From the Databank (Pew Research Center):
Archive for the 'Family, Fertility & Children' Category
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From the Databank (Pew Research Center):
The 2010 Brown Center Report on American Education
By: Tom Loveless
Source: The Brookings Institute
From the introduction:
This edition of the Brown Center Report marks the tenth issue of the series and the final issue of Volume II. The publication began in 2000 with Bill Clinton in the White House and the Bush-Gore presidential campaign building toward its dramatic conclusion. That first report was organized in a three-part structure that all subsequent Brown Center Reports followed. Part I presents the latest results from state, national, or international assessments and alerts readers to important trends in the data. Part II explores an education issue in depth, sometimes by investigating different sources of empirical evidence than previous research, sometimes by posing a conventional question in an unconventional way. Part III analyzes a current or impending question regarding education policy. In all three sections, the studies strive to ask clear questions, gather the best available evidence, and present findings in a nonpartisan, jargon-free manner.
Children and AIDS: Fifth Stocktaking Report, 2010
Achieving an AIDS-free generation is possible if the international community steps up efforts to provide universal access to HIV prevention, treatment, and social protection, according to “Children and AIDS: Fifth Stocktaking Report 2010,” which was released today in New York. Attaining this goal, however, depends on reaching the most marginalized members of society.
While children in general have benefited enormously from the substantial progress made in the AIDS responses, there are millions of women and children who have fallen through the cracks due to inequities rooted in gender, economic status, geographical location, education level and social status. Lifting these barriers is crucial to universal access to knowledge, care, protection, and the prevention of mother-to-child transmission (PMTCT) for all women and children.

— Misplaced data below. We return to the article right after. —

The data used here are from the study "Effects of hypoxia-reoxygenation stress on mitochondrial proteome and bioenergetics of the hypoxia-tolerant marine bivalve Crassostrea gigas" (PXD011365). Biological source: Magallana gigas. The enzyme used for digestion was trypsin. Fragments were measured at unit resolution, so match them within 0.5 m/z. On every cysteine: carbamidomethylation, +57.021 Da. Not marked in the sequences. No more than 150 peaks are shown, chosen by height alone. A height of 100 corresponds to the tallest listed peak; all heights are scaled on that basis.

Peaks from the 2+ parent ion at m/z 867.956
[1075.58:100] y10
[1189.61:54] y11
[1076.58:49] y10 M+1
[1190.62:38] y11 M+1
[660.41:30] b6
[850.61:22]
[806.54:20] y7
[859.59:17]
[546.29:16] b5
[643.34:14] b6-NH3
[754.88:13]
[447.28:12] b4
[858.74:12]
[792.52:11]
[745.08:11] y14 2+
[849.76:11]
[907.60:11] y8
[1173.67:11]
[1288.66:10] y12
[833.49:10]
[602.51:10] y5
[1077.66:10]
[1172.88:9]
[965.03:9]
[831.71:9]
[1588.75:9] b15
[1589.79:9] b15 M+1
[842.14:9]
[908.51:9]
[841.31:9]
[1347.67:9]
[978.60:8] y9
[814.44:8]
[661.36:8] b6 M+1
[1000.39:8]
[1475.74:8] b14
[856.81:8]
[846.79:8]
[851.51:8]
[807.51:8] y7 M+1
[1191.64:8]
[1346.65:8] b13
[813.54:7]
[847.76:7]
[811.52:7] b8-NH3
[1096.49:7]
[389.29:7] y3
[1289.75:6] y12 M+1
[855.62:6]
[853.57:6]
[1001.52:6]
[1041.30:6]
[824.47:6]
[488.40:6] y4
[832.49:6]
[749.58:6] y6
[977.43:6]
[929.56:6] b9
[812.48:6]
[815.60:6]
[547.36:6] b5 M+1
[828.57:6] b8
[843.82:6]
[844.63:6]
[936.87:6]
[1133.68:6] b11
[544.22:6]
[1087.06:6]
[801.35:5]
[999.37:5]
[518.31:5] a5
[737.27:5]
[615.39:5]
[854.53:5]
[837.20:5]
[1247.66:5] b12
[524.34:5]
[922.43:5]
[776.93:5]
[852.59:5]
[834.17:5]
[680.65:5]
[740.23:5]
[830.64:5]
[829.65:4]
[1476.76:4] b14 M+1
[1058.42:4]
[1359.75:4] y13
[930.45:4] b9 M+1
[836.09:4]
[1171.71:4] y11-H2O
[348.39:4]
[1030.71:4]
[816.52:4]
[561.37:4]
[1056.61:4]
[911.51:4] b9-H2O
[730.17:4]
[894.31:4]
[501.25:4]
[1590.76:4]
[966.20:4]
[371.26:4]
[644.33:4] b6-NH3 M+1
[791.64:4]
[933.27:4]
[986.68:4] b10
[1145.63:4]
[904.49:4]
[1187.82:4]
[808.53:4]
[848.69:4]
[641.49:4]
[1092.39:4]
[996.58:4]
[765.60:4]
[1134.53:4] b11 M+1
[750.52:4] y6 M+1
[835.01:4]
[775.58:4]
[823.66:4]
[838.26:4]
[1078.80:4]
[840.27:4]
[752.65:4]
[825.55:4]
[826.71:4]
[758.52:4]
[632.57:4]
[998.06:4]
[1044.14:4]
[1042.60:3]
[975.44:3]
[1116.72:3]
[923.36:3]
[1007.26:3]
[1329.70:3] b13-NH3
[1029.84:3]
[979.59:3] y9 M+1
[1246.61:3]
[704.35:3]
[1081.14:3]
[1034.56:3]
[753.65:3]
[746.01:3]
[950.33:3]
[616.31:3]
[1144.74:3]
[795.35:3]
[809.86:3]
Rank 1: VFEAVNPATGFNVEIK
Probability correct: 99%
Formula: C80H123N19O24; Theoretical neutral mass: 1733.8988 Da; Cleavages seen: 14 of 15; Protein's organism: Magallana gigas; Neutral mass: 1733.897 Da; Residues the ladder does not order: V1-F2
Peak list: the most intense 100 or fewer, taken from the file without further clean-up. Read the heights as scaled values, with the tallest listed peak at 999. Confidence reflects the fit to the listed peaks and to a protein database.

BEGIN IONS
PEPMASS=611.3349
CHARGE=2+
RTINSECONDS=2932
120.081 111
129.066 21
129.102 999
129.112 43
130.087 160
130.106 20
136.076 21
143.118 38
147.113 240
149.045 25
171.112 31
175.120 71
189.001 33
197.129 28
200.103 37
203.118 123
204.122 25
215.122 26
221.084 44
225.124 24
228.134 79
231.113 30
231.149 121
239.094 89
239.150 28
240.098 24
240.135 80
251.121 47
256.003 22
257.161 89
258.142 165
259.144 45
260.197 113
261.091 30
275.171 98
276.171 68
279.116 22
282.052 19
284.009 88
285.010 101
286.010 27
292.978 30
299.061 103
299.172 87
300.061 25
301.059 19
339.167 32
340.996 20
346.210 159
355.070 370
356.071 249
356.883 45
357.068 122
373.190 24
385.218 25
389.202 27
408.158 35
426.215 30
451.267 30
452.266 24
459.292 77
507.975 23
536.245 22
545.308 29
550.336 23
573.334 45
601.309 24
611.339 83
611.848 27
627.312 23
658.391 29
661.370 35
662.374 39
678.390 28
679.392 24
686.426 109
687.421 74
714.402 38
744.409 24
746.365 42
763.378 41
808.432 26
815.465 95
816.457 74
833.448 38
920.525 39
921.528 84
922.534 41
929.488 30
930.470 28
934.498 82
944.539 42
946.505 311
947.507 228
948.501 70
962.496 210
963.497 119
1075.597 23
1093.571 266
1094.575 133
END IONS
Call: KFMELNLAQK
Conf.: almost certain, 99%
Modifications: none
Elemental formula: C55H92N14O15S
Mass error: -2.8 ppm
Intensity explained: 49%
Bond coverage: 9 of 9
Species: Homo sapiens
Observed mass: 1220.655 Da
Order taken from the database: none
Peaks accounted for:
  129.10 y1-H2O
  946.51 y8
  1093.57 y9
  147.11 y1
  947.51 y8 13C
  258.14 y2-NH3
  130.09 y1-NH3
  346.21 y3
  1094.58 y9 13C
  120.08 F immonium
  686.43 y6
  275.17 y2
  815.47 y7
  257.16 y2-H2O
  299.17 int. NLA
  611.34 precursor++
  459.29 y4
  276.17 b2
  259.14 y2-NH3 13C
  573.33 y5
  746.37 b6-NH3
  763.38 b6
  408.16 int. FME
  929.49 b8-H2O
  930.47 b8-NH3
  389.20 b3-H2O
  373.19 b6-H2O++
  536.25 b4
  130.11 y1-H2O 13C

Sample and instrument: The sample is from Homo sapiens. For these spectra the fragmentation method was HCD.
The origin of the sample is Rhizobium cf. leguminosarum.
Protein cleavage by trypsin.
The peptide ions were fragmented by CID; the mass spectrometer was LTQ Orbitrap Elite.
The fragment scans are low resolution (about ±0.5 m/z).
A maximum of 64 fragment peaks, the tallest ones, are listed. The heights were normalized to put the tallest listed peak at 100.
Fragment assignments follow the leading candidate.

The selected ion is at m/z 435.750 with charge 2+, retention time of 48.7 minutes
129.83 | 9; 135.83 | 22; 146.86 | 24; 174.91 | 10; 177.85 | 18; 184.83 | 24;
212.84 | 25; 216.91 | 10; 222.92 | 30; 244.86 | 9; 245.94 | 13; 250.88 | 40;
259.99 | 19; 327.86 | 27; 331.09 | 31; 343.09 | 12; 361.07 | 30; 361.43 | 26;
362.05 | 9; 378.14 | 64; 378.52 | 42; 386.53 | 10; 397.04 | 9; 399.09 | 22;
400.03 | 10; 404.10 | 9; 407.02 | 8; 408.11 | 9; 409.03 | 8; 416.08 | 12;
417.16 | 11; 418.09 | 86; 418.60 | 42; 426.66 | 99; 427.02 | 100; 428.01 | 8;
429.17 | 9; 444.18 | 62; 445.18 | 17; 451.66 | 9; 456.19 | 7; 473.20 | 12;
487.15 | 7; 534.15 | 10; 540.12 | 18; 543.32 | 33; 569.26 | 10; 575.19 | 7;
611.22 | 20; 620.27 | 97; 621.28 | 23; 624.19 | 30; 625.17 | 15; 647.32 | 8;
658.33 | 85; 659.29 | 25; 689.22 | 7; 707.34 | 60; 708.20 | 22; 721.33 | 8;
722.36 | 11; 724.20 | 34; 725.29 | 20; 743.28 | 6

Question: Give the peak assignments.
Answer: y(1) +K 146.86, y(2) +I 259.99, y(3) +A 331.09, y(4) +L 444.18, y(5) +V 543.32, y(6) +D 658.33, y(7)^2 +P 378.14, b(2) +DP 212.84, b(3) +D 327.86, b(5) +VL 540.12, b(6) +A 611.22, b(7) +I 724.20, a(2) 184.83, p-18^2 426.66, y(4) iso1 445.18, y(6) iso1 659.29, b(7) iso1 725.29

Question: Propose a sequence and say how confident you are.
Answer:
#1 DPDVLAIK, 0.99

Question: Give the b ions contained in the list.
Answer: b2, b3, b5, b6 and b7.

Adolescent Obesity in the United States: Facts for Policymakers
Susan Wile Schwarz and Jason Peterson
Source: National Center for Children in Poverty, Mailman School of Public Health, Columbia University
Adolescent obesity in the United States has many important implications for both the health and well-being of the individual and society. Specific negative impacts of obesity on health include increased susceptibility to a host of diseases, chronic health disorders, psychological disorders, and premature death, which in turn add billions of dollars in health care costs each year. Excess medical costs due to overweight adolescents are estimated at more than $14 billion per year.3 Furthermore, adolescent obesity affects our nation’s ability to protect itself; more than a quarter of 17- to 24-year-olds are not fit to enroll in the military due to their weight.
Adolescence is a crucial period for establishing healthy behaviors. Many of the habits formed during this developmental stage will last well into adulthood.5 Although obesity is a complex problem not yet fully understood by researchers, by addressing the known factors that contribute to obesity in adolescence, policymakers can help ensure a healthy and productive adulthood for our nation’s youth.
Obesity and poor nutrition – combined with mental health disorders and emotional problems, violence and unintentional injury, substance use, and reproductive health problems – form part of a complex web of potential challenges to adolescents’ healthy emotional and physical development.
United Nations World Youth Report. Youth and Climate Change.
Source: United Nations Programme on Youth
From the introduction:
Climate change is one of the defining challenges of the twenty-first century. It is a challenge that is global in both its impact and its solutions but one that is not shared equally, as developing countries are likely to be among the most seriously affected by and the least able to address the consequences of climate change. Climate change touches every aspect of life and impinges on development efforts, with consequences ranging from immediate to long term. Major adjustments are required to promote more sustainable patterns of production and consumption at both the collective and individual levels. Solid evidence exists that climate change will have a more serious impact than initially anticipated and that adaptation and mitigation will entail significantly higher costs if action is deferred than if the problem is addressed now.